Skip to comments.The Dishonest "Blame Dodd" Scheme from Treasury officials
Posted on 03/18/2009 7:50:55 PM PDT by Yardstick
There is a major push underway -- engineered by Obama's Treasury officials, enabled by a mindless media, and amplified by the right-wing press -- to blame Chris Dodd for the AIG bonus payments. That would be perfectly fine if it were true. But it's completely false, and the scheme to heap the blame on him for the AIG bonus payments is based on demonstrable falsehoods.
Jane Hamsher has written the definitive post narrating and indisputably documenting what actually took place. The attempt to blame Dodd is based on a patently false claim that was first fed to The New York Times on Saturday by an "administration official" granted anonymity by Times reporters Edmund Andrew and Peter Baker (in violation, as usual, of the NYT anonymity policy, since all the official was doing was disseminating pro-administration spin). The accusation against Dodd is that there is nothing the Obama administration can do about the AIG bonus payments because Dodd inserted a clause into the stimulus bill which exempted executive compensation agreements entered into before February, 2009 from the compensation limits imposed on firms receiving bailout funds. Thus, this accusation asserts, it was Dodd's amendment which explicitly allowed firms like AIG to make bonus payments that were promised before the stimulus bill was enacted.
That is simply not what happened. What actually happened is the opposite. It was Dodd who did everything possible -- including writing and advocating for an amendment -- which would have applied the limitations on executive compensation to all bailout-receiving firms, including AIG, and applied it to all future bonus payments without regard to when those payments were promised. But it was Tim Geithner and Larry Summers who openly criticized Dodd's proposal at the time and insisted that those limitations should apply only to future compensation contracts, not ones that already existed. The exemption for already existing compensation agreements -- the exact provision that is now protecting the AIG bonus payments -- was inserted at the White House's insistence and over Dodd's objections. But now that a political scandal has erupted over these payments, the White House is trying to deflect blame from itself and heap it all on Chris Dodd by claiming that it was Dodd who was responsible for that exemption.
Jane's post documents this sequence of events without any possibility for doubt. The debate that took place over limits on executive compensation for bailout-receiving companies only occurred six weeks ago, and it is all documented in the public press. Dodd was the one fighting against the White House in order to apply the prohibition to all bonus payments, i.e., to make the compensation limits retroactive as well as prospective. As but one crystal-clear example that proves this, here is a February 14 article from the Wall St. Journal on the debate over executive compensation limits:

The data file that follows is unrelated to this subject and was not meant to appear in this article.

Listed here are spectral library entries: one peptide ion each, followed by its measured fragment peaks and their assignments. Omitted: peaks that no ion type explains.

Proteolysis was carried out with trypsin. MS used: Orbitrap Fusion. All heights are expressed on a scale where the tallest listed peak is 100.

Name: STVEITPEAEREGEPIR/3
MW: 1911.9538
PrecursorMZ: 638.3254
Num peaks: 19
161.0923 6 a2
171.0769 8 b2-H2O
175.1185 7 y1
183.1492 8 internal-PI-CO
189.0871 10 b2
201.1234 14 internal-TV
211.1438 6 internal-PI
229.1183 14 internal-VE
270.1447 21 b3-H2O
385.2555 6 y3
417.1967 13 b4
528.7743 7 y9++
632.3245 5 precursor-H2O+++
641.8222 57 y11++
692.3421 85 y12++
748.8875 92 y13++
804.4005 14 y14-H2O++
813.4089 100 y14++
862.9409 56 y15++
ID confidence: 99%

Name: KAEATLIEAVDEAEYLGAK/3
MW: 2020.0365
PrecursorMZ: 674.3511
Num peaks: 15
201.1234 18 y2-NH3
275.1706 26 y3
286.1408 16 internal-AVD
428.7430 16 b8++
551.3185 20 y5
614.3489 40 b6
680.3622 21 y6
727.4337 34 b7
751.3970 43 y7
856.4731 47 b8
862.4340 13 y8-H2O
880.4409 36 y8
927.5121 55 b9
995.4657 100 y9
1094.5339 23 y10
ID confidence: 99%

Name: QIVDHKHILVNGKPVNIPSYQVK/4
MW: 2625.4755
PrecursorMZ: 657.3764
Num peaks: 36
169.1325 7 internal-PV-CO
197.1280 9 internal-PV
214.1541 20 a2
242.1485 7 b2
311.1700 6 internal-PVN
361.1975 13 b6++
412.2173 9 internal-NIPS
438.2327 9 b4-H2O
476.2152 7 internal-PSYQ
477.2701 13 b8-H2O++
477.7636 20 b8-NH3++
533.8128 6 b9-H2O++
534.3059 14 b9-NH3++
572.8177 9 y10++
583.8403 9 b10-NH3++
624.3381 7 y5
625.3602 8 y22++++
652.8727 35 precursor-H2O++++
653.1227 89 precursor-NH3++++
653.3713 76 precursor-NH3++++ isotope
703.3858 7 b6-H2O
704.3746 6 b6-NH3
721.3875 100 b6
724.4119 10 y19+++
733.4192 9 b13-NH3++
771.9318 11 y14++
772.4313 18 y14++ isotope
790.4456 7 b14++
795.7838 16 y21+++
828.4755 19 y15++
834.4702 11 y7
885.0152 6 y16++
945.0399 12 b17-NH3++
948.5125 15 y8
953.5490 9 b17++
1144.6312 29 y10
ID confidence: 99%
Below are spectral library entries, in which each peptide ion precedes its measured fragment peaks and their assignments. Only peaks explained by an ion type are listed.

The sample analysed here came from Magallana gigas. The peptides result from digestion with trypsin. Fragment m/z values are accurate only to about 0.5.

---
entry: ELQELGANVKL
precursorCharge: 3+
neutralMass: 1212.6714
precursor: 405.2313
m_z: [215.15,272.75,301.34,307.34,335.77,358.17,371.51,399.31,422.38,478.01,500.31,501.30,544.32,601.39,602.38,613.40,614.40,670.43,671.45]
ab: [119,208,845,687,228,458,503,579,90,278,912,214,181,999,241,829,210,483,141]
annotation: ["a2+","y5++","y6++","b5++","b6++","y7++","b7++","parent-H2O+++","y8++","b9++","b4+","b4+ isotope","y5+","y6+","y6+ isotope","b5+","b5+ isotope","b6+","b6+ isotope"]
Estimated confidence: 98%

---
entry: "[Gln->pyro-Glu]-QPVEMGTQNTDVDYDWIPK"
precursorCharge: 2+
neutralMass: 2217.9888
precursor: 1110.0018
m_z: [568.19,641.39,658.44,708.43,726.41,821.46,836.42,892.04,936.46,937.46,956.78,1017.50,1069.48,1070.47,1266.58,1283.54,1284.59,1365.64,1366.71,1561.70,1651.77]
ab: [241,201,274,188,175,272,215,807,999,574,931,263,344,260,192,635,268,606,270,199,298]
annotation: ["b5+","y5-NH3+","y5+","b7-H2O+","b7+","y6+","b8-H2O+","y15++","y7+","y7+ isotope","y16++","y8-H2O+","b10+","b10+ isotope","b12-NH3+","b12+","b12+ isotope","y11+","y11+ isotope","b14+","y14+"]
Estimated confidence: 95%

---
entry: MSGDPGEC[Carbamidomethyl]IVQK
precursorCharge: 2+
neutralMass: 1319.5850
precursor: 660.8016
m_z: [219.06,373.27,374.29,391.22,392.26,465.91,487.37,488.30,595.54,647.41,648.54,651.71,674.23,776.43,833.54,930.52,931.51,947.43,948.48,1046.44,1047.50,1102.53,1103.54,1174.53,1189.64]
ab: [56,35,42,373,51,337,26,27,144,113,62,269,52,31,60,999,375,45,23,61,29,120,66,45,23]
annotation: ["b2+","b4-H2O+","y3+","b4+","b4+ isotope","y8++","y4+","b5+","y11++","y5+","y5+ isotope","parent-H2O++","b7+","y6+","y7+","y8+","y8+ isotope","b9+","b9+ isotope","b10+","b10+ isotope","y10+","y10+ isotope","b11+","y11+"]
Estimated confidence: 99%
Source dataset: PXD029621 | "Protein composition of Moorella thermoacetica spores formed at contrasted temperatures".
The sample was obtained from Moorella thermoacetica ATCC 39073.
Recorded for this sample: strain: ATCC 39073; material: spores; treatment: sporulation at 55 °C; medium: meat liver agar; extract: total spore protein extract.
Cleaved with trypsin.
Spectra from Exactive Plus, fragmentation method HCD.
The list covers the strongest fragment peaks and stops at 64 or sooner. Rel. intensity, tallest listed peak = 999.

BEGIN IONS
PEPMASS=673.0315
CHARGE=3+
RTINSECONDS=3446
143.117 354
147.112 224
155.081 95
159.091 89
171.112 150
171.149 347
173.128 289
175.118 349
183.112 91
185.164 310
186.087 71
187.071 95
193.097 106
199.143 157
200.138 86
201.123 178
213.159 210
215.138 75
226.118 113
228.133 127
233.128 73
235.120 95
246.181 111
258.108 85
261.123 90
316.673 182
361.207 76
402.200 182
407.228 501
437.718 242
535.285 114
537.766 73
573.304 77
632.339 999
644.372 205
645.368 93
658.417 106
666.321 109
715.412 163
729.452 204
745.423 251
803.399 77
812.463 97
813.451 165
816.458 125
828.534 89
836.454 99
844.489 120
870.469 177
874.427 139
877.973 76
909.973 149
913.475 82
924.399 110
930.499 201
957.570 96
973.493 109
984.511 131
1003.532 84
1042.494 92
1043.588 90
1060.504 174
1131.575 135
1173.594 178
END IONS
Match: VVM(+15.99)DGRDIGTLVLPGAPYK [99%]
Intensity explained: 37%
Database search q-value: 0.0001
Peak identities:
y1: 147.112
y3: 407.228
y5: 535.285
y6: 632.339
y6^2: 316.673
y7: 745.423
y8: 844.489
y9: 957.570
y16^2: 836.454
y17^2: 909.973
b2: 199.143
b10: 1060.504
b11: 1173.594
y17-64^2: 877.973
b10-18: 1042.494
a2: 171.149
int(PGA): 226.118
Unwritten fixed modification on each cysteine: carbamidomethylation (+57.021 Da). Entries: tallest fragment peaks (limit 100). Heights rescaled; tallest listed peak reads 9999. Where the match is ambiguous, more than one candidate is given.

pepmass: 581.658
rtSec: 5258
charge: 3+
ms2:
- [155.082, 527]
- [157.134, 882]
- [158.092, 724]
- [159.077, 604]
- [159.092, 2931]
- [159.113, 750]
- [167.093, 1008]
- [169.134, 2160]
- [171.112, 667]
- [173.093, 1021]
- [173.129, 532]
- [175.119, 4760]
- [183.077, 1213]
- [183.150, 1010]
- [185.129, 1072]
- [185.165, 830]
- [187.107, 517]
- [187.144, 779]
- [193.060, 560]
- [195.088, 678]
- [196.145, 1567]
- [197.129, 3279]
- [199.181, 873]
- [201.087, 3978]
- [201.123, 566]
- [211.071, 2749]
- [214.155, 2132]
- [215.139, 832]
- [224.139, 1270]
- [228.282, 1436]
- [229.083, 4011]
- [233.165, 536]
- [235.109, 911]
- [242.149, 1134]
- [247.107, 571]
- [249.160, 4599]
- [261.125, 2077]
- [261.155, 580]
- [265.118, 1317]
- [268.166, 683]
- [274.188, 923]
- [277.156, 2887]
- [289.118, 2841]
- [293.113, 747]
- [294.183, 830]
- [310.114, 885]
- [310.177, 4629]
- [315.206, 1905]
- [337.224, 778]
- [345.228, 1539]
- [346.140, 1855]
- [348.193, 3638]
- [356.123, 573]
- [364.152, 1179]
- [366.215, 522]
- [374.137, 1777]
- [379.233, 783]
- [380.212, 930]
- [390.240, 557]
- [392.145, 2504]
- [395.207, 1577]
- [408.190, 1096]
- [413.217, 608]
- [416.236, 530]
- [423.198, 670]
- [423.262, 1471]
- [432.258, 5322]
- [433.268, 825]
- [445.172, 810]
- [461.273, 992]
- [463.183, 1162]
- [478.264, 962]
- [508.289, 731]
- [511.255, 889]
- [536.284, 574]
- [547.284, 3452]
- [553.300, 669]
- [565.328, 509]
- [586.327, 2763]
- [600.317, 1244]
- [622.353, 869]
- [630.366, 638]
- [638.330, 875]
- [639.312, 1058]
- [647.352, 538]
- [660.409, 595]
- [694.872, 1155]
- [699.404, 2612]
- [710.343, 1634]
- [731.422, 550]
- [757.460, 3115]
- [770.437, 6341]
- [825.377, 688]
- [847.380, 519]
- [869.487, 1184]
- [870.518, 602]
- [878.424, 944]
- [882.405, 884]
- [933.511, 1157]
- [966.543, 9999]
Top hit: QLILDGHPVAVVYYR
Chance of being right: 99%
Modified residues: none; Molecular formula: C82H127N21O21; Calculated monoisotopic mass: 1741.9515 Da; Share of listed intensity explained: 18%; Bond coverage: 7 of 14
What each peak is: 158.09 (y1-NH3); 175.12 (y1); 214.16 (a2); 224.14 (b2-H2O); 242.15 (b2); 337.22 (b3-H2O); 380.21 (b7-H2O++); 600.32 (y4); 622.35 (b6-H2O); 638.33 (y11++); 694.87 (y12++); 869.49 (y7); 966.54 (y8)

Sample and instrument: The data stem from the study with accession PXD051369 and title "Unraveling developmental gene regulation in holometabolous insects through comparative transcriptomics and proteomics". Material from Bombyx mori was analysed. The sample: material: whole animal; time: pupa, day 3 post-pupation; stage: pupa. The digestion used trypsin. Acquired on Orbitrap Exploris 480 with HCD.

The most stringent pay restriction bars any company receiving funds from paying top earners bonuses equal to more than one-third of their total annual compensation. That could severely crimp pay packages at big banks, where top officials commonly get relatively modest salaries but often huge bonuses.
As word spread Friday about the new and retroactive limit -- inserted by Democratic Sen. Christopher Dodd of Connecticut -- so did consternation on Wall Street and in the Obama administration, which opposed it.
Can that be any clearer? It was Obama officials, not Dodd, who demanded that already-vested bonus payments be exempted. And it was Dodd, not Obama officials, who wanted the prohibition applied to all compensation agreements, past and future. The provision which shielded already-promised bonus payments from the executive compensation limits ended up being inserted at the insistence of Geithner. A spokesperson for Dodd, who is now consumed by these completely unfair attacks, finally confirmed today that these provisions were inserted at the direction of Treasury officials:
Senator Dodds original executive compensation amendment adopted by the Senate did not include an exemption for existing contracts that provided for these types of bonuses. Because of negotiations with the Treasury Department and the bill Conferees, several modifications were made, including adding the exemption, to ensure that some bonus restrictions would be included in the final stimulus bill.
During the debate over these provisions, The Wall St. Journal article identified above reported explicitly that it was Geithner and Summers who were rejecting Dodd's limits on executive compensation as too broad and demanding that already-vested payments be exempted: exactly the exemption that protected the AIG bonuses and which they're now trying to blame on Dodd:
The administration is concerned the rules will prompt a wave of banks to return the government's money and forgo future assistance, undermining the aid program's effectiveness. Both Treasury Secretary Timothy Geithner and Lawrence Summers, who heads the National Economic Council, had called Sen. Dodd and asked him to reconsider, these people said.
At the same time, The Hill reported that "President Obama and the chairman of the Senate Banking Committee [Dodd] are at odds on how to rein in the salaries of top executives whose companies are being propped up by the federal government" and that "most of the administration's concern stems from the Dodd's move to trump Obama's compensation provisions by seeking more aggressive restrictions." Let's repeat that: the Obama administration was complaining because the compensation restrictions Dodd wanted were too "aggressive."
Yet now, the Obama administration is feeding reporters the accusation that it was Dodd who was responsible for the exemptions that protected already-vested bonuses. The Times article from Saturday that started the Dodd scandal thus contains this outrageously misleading claim:
The administration official said the Treasury Department did its own legal analysis and concluded that those contracts could not be broken. The official noted that even a provision recently pushed through Congress by Senator Christopher J. Dodd, a Connecticut Democrat, had an exemption for such bonus agreements already in place.